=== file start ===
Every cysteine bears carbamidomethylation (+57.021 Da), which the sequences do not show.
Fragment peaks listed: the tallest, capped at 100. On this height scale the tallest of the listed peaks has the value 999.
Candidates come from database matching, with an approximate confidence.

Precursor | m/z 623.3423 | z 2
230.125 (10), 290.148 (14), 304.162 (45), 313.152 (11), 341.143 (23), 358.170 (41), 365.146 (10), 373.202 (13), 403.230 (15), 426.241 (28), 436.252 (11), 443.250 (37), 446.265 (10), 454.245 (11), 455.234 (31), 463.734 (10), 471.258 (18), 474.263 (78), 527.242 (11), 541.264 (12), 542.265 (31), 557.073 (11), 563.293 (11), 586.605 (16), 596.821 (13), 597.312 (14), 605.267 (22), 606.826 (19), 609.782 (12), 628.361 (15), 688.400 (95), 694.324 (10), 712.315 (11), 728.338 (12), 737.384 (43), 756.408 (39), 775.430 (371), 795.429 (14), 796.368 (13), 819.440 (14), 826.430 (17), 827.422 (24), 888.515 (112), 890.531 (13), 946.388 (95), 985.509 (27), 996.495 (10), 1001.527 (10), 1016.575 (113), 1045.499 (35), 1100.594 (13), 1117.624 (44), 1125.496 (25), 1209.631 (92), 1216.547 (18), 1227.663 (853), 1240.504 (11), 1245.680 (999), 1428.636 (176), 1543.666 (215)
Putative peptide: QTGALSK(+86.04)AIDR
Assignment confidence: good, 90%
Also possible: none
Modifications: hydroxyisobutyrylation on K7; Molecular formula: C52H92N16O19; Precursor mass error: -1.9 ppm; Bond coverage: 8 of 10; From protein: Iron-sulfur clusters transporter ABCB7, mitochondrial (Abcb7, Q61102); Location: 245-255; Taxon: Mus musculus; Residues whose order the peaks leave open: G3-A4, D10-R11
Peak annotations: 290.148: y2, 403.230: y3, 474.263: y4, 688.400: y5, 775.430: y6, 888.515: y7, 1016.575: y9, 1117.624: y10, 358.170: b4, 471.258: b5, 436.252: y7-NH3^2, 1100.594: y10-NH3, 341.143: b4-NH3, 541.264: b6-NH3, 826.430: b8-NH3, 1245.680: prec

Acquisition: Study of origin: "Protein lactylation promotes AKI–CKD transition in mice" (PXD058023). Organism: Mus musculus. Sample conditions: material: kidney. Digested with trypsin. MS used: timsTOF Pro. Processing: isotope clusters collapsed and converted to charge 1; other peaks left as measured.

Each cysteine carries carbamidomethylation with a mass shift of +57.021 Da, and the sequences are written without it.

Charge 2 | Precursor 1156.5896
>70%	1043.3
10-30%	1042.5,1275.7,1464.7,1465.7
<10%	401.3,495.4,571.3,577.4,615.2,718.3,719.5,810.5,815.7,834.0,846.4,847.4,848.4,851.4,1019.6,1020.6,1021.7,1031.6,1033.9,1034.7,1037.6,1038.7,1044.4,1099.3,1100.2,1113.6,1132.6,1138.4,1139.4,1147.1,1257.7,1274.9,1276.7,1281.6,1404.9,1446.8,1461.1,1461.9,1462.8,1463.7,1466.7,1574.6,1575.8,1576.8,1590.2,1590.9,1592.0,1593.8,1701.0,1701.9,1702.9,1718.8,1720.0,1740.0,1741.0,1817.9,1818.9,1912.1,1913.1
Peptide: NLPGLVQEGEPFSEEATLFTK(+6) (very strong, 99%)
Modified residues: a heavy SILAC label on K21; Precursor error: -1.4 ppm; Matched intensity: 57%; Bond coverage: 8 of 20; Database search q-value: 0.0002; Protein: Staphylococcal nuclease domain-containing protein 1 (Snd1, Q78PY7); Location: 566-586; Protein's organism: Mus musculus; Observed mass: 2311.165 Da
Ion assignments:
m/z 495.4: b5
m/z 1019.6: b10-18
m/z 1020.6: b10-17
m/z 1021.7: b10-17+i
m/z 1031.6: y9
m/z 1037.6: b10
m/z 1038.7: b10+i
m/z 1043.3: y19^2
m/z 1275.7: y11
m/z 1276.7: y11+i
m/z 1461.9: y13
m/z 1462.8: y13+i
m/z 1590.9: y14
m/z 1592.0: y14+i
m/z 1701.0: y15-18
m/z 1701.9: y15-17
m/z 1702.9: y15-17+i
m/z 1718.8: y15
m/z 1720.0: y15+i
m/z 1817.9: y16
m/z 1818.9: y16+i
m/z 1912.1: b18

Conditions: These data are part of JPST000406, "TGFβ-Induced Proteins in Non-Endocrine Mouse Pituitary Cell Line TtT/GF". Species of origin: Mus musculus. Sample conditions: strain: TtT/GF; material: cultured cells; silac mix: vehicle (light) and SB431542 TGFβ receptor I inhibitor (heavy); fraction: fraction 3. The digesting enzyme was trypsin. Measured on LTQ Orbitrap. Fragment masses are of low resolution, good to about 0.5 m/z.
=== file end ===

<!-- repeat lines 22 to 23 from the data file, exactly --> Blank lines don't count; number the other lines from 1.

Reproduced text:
m/z 1020.6: b10-17
m/z 1021.7: b10-17+i